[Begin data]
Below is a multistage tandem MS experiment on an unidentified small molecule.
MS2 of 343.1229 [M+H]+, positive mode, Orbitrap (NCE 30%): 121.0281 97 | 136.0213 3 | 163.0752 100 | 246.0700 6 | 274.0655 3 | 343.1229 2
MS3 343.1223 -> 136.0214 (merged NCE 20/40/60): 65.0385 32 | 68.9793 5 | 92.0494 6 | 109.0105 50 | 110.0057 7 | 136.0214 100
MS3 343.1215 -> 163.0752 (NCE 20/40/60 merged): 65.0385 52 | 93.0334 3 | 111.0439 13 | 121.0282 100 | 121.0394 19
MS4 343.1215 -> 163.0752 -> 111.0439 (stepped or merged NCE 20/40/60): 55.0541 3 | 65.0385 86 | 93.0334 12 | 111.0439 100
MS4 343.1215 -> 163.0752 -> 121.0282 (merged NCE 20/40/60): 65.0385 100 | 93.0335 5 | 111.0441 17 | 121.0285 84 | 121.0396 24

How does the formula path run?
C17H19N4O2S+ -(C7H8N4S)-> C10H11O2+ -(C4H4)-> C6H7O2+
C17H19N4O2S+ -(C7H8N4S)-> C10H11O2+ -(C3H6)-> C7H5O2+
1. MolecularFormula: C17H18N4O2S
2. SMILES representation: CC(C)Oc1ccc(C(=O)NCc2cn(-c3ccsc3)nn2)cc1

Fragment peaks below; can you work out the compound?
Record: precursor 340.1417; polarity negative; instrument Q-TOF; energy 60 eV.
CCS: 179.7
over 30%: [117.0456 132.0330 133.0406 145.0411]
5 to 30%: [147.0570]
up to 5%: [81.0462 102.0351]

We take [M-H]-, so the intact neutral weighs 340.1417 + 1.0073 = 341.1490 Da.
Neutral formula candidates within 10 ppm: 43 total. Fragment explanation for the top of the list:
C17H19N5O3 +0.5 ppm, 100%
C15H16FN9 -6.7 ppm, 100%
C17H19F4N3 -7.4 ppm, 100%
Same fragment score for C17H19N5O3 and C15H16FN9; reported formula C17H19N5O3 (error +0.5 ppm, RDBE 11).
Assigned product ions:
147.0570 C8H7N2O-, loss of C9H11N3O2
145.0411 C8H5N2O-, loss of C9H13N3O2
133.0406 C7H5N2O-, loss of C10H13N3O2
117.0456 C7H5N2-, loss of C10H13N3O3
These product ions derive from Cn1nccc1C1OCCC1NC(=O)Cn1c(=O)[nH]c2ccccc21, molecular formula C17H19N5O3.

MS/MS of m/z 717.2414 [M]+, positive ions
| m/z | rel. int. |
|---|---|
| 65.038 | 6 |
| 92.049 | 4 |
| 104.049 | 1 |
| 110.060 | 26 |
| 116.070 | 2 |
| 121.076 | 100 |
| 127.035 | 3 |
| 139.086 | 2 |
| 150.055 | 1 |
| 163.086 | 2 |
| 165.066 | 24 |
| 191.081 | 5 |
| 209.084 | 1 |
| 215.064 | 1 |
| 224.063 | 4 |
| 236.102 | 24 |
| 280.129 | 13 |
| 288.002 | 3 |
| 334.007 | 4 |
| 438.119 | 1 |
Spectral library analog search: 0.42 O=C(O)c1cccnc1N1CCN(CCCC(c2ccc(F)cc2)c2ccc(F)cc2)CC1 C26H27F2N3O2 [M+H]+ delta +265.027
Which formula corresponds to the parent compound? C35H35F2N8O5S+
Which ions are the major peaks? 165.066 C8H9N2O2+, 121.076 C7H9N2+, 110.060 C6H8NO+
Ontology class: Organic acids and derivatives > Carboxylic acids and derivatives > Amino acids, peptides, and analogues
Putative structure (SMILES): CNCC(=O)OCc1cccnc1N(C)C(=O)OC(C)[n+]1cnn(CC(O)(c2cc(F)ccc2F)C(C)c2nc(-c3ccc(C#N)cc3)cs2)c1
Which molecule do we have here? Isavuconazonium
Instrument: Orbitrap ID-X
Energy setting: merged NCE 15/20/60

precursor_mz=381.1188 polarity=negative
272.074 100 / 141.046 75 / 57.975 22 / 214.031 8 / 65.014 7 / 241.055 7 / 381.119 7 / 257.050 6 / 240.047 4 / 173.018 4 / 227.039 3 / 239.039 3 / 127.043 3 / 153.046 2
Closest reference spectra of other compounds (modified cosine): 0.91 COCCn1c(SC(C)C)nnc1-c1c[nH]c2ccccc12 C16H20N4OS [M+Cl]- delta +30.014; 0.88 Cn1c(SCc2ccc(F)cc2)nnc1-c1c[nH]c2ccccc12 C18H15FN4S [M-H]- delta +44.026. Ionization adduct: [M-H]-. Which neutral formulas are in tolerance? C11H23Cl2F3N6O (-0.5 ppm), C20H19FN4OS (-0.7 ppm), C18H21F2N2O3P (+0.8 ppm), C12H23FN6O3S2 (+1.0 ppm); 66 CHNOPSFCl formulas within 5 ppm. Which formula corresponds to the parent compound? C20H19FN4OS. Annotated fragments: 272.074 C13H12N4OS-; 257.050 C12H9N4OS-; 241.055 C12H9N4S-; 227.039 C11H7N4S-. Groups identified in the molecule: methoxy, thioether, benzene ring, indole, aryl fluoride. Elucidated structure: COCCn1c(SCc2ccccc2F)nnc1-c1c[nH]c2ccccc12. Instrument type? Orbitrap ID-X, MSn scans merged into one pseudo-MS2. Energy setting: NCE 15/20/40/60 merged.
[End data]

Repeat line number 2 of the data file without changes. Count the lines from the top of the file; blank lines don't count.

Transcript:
MS2 of 343.1229 [M+H]+, positive mode, Orbitrap (NCE 30%): 121.0281 97 | 136.0213 3 | 163.0752 100 | 246.0700 6 | 274.0655 3 | 343.1229 2